“People entering the workforce think that their company is going to lay out a plan for them, push them along that plan, and eventually promote them, the way we imagine the way everything should be. And the reality is that people only get moved up the ladder if they are taking accountability for their own growth,” says Jessica Kriegel, chief scientist of workplace culture at Culture Partners.

As noted above, when you say yes to new opportunities, you discover what you do and don’t like to do. However, passing those opportunities up could mean you end up on a career path you don’t like. And the same is true when you say yes, but aren’t taking control of what opportunities are offered to you.

“A growth mindset for someone who’s new to the workforce looks like not waiting for your manager to tell you what’s next and not waiting for the leader of your team to tell you after two years it’s time for a promotion,” says Kriegel, “but is rather being really vocal about what it is that you want in your own growth, asking questions, about where you can improve, and getting feedback from not just your boss, but your peers and having a mindset that you’re only going to advance if you make that happen.”

Kriegel notes it’s crucial to be very clear about what you want to do with your career. That starts by figuring out if you’re happy with the role you’re currently in, and if you’re not, taking steps to find a position you do connect with.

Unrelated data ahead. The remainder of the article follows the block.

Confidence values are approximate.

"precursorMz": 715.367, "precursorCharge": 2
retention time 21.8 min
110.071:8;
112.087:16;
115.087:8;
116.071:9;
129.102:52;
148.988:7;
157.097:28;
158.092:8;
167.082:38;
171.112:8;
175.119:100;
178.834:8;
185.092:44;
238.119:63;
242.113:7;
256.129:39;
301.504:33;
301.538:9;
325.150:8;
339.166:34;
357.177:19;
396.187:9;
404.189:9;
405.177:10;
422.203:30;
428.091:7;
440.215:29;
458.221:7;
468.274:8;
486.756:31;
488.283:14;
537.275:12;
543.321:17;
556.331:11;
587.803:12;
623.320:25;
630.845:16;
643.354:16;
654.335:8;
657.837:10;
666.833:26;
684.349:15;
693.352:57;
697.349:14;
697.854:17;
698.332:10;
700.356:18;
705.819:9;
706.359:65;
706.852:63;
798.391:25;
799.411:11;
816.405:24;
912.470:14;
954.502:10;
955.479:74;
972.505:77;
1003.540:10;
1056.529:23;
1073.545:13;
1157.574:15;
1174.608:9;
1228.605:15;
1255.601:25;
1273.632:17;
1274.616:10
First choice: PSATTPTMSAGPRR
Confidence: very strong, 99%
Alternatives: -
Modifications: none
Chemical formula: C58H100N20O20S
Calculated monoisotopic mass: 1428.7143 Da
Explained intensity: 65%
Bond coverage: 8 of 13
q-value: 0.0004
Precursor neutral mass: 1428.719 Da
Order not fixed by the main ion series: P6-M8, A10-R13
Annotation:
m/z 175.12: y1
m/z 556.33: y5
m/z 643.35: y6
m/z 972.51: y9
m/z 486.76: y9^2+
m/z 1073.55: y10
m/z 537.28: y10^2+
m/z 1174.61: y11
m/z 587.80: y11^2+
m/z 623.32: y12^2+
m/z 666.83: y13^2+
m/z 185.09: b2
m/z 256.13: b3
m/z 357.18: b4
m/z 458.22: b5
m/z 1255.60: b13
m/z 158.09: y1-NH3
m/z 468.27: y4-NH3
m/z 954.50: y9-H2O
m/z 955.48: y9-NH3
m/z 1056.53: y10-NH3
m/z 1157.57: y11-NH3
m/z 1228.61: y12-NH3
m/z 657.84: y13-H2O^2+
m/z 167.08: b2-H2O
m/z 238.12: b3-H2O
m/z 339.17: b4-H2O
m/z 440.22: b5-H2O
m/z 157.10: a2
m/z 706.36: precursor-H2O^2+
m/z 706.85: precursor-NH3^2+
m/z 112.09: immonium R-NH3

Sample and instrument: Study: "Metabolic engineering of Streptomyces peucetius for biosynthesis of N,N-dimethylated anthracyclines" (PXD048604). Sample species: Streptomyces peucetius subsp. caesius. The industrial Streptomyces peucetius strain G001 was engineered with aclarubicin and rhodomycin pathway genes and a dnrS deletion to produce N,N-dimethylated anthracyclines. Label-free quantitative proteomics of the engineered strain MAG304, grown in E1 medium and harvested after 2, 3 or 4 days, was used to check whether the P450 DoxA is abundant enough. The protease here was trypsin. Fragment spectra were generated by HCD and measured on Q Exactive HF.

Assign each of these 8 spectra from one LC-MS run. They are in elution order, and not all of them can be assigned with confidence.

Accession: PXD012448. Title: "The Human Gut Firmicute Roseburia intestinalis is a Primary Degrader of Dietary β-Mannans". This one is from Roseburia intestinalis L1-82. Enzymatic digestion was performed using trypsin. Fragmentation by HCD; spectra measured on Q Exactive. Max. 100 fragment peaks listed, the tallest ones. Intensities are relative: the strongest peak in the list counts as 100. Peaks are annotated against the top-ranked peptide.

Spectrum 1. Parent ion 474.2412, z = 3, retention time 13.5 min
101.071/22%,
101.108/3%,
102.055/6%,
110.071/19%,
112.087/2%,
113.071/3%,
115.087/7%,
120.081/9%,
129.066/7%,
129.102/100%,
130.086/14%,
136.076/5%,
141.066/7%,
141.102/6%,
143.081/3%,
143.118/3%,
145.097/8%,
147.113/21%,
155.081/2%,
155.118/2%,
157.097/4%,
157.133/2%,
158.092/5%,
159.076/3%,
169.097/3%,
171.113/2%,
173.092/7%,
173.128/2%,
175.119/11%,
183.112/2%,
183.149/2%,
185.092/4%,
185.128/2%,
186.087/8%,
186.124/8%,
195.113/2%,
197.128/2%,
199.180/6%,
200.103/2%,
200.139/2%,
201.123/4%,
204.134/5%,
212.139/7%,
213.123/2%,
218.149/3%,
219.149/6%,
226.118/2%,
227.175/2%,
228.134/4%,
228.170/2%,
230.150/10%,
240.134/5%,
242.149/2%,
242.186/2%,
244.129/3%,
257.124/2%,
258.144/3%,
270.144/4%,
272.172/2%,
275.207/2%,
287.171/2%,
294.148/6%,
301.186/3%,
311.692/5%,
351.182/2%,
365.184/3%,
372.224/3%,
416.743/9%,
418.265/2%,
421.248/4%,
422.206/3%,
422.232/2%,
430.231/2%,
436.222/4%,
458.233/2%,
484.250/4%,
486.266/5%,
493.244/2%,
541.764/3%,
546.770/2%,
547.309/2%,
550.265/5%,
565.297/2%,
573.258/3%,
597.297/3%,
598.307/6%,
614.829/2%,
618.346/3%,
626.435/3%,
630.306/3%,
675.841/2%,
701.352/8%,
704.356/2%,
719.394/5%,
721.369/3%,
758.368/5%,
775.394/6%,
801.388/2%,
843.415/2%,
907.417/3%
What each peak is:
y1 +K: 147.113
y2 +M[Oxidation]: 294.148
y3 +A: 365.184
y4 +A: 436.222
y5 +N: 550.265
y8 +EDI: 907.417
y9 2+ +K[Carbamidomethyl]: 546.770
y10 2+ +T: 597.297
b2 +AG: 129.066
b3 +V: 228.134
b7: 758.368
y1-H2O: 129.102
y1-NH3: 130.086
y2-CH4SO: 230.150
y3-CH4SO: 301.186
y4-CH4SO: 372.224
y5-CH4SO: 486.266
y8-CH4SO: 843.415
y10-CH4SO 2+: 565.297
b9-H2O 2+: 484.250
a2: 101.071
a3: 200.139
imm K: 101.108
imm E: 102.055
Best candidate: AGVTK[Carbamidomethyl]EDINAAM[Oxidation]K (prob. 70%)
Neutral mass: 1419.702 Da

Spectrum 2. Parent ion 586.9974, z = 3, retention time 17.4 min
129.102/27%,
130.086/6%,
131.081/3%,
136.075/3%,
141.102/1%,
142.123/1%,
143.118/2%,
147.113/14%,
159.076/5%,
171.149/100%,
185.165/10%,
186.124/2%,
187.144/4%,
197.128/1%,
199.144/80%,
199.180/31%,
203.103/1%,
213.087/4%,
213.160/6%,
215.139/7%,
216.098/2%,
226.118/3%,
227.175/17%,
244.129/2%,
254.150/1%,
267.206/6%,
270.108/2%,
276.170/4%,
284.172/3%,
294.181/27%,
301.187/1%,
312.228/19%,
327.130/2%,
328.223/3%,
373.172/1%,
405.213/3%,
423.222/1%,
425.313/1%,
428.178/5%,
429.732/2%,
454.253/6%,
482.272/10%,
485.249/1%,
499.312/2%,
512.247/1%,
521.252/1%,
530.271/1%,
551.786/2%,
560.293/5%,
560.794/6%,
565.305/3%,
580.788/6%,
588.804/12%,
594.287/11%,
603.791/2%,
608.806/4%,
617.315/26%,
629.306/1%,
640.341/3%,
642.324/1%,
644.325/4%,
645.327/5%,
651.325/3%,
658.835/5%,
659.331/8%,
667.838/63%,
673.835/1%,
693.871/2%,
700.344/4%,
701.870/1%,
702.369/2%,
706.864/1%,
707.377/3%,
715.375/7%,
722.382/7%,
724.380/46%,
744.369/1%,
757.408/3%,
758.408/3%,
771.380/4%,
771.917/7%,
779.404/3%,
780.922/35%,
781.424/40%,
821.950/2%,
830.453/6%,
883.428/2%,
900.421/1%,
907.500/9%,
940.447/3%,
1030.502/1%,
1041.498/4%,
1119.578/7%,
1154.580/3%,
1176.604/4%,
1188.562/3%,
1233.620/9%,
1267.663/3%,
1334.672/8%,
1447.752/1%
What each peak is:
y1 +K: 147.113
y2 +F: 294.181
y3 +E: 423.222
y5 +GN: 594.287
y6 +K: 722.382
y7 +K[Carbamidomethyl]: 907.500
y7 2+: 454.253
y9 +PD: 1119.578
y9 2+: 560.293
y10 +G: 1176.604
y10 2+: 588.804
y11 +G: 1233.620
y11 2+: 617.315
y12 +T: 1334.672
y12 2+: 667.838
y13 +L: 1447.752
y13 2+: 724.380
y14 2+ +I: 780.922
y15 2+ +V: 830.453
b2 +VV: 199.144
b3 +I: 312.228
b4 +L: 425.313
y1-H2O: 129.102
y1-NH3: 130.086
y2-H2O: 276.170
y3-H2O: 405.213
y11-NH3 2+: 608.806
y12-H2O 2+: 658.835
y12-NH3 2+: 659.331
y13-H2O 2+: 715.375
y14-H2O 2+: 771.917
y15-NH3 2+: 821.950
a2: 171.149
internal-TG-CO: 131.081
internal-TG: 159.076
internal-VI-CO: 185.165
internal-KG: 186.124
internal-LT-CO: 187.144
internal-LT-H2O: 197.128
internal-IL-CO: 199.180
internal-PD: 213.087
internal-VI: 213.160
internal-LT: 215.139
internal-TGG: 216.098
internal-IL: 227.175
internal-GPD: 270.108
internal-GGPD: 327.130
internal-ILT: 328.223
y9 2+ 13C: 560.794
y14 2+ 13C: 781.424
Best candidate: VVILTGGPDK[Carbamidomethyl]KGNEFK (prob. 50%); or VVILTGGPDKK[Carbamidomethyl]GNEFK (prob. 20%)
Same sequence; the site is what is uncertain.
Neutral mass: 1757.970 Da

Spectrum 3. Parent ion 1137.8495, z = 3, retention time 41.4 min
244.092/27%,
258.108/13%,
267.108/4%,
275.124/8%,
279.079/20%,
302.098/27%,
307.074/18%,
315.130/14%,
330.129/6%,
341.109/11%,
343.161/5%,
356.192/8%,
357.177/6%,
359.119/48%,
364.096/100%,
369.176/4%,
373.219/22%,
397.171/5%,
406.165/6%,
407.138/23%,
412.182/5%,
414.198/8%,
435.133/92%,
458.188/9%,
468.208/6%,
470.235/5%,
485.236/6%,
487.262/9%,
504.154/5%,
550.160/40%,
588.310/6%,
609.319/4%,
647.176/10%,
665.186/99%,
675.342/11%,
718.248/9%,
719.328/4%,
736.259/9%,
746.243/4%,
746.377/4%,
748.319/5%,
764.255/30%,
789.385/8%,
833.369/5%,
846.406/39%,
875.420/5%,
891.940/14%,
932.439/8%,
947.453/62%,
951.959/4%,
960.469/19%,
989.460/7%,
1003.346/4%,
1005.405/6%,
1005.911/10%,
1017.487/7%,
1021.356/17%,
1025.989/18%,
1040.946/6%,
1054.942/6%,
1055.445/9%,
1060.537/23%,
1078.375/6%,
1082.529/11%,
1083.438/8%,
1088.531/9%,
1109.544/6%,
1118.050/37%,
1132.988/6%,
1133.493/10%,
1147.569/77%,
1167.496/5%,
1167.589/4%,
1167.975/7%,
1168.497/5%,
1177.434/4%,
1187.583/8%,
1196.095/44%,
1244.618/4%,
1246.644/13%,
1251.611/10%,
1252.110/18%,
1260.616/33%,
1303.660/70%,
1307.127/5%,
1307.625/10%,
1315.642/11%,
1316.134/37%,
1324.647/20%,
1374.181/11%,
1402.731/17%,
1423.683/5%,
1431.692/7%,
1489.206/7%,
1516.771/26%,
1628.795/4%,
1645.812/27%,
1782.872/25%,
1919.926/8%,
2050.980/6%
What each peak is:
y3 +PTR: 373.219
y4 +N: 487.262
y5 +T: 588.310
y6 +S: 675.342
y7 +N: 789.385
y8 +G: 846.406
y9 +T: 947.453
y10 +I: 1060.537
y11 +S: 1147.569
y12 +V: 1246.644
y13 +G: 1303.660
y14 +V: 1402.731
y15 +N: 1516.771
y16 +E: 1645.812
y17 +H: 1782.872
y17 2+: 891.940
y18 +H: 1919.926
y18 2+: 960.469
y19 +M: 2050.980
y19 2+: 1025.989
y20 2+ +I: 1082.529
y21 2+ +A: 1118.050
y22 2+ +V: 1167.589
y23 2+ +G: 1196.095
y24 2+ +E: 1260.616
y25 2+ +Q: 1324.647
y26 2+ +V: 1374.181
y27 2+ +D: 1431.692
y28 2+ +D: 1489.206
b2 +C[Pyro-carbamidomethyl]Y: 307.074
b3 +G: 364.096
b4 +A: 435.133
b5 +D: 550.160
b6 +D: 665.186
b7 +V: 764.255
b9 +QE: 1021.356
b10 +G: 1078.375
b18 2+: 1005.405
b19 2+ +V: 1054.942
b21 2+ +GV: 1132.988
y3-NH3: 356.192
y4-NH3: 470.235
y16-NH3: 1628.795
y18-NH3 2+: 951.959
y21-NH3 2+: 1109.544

Once you find a role and career path you’re satisfied with, Kriegel says the next step is up to you. “Get your manager to explicitly tell you what expectations they have of you in order to be eligible to get to the next level. Ask, ‘What measurable goals do I need to hit in order to be able to move forward and advance my career?’” 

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After you’ve achieved all the goals, you can go back to your manager and ask for the promotion or whatever the next step is. “And if they still don’t give you a promotion after you’ve done what they said they needed you to do,” says Kriegel, “then you may want to consider moving to another organization because it could be that that culture is not one that actually promotes growth and is interested in growth for you.”

Develop Outside of Work

Finally, as Kriegel notes, “The workplace is only a fraction of who we are.” Ironically, developing a growth mindset at work means developing a growth mindset outside of the job, too.

Learning and growing don’t end when we finish school. With a growth mindset, we are always trying new things, developing new skills, and growing our intellect! Take a class, start a new hobby, and try new things that have nothing to do with the job, and you may find yourself with a whole new mindset.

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Embrace “Not Yet”

Developing a growth mindset means embracing the concept of “not yet.” As Dwyer says in her growth mindset video, “Not yet gives you a path to the future.” You may not be an expert at something today, but if you keep trying, one day, you probably will be.

Image credit: Canva